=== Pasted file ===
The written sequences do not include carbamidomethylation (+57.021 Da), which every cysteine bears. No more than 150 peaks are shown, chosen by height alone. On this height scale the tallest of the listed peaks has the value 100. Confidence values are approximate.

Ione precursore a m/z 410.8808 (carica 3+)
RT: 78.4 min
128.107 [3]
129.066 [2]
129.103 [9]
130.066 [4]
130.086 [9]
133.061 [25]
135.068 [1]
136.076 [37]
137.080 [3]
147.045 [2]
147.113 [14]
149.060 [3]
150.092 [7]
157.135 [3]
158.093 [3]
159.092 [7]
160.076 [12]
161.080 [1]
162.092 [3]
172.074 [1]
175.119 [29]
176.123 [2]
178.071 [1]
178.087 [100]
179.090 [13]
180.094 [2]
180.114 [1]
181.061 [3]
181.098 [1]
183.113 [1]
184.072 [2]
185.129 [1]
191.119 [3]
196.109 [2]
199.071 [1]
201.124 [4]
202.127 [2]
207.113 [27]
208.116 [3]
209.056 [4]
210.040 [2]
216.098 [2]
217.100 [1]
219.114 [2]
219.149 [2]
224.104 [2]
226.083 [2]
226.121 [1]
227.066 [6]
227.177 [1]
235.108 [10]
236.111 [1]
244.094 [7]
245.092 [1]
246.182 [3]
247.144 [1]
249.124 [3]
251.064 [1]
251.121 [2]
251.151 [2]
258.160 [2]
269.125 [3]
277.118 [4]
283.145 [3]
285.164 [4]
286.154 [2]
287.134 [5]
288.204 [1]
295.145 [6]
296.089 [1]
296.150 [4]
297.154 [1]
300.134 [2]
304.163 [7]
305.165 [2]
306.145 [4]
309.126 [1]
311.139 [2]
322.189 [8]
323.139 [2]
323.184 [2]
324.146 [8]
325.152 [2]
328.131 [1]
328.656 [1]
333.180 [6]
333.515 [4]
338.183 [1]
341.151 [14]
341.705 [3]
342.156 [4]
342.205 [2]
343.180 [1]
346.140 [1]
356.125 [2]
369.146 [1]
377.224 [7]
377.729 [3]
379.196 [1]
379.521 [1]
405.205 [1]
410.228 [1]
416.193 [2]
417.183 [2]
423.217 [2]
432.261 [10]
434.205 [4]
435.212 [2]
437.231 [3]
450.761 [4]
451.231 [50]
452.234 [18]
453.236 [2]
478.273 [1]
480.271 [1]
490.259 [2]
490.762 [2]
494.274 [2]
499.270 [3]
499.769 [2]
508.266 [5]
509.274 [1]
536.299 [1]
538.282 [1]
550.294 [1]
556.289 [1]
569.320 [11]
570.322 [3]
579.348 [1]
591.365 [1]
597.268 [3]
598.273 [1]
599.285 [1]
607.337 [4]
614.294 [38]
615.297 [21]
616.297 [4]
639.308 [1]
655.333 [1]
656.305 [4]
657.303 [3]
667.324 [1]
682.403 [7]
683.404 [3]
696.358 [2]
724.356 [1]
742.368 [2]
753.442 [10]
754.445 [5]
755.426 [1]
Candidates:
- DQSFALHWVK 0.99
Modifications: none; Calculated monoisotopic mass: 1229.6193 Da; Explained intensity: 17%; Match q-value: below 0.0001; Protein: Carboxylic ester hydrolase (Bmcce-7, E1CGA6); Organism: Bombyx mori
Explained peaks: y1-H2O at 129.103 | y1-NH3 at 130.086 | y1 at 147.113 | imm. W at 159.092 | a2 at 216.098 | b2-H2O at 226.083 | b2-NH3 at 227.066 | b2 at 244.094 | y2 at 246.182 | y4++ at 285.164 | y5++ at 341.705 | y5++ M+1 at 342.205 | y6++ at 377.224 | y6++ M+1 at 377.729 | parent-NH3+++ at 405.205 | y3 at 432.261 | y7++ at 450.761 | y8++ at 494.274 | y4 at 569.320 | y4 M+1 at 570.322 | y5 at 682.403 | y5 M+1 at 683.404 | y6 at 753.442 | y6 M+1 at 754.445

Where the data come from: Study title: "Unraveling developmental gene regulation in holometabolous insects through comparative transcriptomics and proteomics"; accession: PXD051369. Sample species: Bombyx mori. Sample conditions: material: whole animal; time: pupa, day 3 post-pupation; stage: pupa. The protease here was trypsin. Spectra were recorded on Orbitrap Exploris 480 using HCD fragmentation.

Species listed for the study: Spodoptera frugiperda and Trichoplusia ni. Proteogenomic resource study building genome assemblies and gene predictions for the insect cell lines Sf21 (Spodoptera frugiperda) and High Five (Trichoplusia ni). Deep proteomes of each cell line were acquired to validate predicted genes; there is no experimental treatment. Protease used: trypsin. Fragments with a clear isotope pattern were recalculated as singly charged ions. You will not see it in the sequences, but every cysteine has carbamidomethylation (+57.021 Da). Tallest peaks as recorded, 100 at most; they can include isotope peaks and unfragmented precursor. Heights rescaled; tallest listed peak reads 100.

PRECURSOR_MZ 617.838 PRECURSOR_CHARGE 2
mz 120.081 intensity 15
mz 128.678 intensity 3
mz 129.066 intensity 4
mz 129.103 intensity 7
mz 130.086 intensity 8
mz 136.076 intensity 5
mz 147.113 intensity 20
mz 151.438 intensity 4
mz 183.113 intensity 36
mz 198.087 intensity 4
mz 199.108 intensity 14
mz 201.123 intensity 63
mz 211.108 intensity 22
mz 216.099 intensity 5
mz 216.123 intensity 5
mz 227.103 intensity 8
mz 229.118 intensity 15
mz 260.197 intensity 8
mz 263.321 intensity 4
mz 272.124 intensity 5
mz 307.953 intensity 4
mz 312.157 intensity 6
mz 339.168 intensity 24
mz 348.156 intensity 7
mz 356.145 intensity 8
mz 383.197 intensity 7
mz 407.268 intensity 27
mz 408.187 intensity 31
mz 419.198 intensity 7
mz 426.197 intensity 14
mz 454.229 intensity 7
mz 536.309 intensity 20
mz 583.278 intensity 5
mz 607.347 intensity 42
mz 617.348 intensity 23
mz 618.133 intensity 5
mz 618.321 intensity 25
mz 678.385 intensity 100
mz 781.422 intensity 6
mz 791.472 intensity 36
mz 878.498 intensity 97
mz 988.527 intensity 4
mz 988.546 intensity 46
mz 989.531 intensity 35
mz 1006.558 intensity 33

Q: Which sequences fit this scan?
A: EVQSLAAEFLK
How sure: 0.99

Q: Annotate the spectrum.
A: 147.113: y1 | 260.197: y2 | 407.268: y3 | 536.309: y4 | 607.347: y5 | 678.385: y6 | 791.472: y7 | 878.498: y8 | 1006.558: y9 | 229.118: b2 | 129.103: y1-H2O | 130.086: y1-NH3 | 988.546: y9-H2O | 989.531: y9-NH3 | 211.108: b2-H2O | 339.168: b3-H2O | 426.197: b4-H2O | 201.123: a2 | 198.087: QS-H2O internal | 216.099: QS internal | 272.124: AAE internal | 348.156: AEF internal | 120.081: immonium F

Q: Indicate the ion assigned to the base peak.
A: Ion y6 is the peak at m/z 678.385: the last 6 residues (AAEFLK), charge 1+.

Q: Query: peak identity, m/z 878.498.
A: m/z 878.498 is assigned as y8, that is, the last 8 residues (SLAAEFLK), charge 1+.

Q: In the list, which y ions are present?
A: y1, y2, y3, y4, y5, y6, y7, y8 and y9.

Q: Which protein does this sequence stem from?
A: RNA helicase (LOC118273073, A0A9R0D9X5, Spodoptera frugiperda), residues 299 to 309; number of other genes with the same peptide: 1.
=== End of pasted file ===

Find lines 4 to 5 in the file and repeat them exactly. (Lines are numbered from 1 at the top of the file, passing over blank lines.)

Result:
128.107 [3]
129.066 [2]